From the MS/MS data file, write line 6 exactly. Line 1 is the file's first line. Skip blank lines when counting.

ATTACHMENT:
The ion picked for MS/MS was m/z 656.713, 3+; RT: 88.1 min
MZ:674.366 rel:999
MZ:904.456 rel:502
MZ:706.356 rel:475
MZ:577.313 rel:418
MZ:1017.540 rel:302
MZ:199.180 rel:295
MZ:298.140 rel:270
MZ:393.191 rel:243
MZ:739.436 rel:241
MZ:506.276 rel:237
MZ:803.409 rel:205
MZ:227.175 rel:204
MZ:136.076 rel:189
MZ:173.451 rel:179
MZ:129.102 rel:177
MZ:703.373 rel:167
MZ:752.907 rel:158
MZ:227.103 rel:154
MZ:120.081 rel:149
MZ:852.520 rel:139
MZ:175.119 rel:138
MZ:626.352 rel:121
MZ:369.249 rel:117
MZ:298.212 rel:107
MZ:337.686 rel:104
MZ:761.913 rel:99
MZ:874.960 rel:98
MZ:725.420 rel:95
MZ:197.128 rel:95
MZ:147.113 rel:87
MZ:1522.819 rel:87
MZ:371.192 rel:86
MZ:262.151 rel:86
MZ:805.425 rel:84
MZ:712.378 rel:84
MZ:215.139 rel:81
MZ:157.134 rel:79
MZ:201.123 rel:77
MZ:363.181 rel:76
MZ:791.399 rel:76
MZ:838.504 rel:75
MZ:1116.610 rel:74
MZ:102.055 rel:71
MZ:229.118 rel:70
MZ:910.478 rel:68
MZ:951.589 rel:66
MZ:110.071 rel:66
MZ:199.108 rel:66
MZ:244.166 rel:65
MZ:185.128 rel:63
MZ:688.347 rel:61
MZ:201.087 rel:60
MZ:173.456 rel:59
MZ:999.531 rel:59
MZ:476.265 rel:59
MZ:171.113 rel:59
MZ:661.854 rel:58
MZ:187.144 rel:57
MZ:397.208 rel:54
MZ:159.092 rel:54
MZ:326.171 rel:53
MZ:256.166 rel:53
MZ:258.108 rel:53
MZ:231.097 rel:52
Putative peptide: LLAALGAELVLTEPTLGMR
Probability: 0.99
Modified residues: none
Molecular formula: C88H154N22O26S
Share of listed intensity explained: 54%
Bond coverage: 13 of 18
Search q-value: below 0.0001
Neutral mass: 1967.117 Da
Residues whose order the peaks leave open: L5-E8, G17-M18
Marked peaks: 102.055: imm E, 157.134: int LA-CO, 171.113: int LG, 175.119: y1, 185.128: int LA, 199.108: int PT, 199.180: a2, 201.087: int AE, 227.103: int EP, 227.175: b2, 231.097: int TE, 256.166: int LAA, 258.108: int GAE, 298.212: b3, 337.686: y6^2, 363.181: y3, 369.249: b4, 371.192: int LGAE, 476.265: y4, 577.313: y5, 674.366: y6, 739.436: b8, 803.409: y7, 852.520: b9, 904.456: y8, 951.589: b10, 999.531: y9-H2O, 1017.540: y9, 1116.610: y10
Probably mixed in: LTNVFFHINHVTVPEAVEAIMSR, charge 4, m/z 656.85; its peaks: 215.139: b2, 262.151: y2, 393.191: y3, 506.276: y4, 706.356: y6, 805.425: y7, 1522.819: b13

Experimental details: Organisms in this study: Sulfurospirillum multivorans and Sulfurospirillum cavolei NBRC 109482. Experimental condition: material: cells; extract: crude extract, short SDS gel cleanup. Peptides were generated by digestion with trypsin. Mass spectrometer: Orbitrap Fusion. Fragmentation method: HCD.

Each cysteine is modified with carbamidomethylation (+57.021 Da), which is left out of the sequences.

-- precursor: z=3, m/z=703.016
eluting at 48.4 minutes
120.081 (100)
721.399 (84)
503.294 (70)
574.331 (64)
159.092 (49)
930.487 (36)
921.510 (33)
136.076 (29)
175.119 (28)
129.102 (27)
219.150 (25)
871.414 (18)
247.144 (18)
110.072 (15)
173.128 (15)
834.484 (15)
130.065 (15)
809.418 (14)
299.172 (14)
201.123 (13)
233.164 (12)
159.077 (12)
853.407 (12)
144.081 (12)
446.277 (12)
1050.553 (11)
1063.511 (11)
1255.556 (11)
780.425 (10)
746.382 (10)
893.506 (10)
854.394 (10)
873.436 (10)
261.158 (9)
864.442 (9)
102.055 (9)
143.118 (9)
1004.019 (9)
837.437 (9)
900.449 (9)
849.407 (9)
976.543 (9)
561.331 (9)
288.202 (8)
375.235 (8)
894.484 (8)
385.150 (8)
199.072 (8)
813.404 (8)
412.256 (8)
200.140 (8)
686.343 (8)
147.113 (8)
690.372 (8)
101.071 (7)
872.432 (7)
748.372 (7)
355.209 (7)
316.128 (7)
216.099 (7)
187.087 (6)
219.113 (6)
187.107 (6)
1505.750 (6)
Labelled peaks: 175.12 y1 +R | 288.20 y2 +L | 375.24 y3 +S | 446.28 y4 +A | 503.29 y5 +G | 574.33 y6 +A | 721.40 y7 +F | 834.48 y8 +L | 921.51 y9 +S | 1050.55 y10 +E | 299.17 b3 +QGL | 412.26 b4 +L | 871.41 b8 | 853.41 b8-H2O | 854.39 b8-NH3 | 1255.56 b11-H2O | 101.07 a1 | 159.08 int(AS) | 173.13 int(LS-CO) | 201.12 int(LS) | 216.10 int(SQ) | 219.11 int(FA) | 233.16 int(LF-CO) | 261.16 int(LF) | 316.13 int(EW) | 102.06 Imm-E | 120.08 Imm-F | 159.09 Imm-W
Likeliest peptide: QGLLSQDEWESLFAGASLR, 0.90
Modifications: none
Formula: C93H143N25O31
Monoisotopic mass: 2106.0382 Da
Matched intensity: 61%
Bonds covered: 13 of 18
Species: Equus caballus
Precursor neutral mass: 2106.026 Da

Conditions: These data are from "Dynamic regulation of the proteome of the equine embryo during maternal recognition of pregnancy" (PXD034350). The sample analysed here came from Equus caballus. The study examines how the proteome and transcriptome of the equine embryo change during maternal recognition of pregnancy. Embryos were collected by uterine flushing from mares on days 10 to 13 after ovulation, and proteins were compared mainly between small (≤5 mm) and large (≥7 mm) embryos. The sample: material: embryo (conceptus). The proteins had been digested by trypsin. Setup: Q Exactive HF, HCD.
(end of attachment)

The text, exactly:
MZ:1017.540 rel:302